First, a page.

In a study of discipline in the workplace, Leanne Atwater, a management professor from the University of Houston C.T. Bauer College of Business in Texas, showed that both men and women have a harder time accepting harsh words from female bosses than they do from male superiors. Her study found that both men and women felt the rebuff was unfair, mistaken, or mishandled when administered by a woman. Males disciplined by females were most likely to think that she made a mistake. “Women reacted to discipline [from men] better than any other [gender pairing],” says Atwater (J of Management, 27:537–61, 2001).

Women are more likely to adopt characteristics that are associated with more effective leadership, such as delivering rewards for performance and consideration for the growth of the individual

“This perception,” says Atwater, that “if a woman tells me what to do, she’s a bully,” could be behind both women’s and men’s perception of female leaders as less fair. But it’s certainly possible that women may “go overboard to the masculine side, so as not to be perceived as weak,” she says, which could also contribute to the perception.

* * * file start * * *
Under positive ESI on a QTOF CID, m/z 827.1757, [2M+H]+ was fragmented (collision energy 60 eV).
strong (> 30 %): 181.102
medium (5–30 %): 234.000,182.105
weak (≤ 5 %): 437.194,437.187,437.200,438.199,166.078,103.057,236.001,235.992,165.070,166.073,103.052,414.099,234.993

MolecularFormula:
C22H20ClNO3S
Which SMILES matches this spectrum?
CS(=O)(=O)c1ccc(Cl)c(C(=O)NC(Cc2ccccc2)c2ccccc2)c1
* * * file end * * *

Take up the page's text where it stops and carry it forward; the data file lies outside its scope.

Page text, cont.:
However, other data show that women help each other—for instance, women have a harder time rising through the ranks if there are no female leaders in the company. In general, “more women are promoted if there are more women in charge,” says Alice Eagly, a social psychologist at Northwestern University.

“In the aggregate, the data do not support” that women punish other women more than men, says Eagly. Although the WBI study suggested otherwise, it was based on the recollections of participants, and “people tend to remember something that is contrary to what they expect,” says Rosser.

Part Two:

Question: Are women better managers?

Answer: In the lab setting, possibly.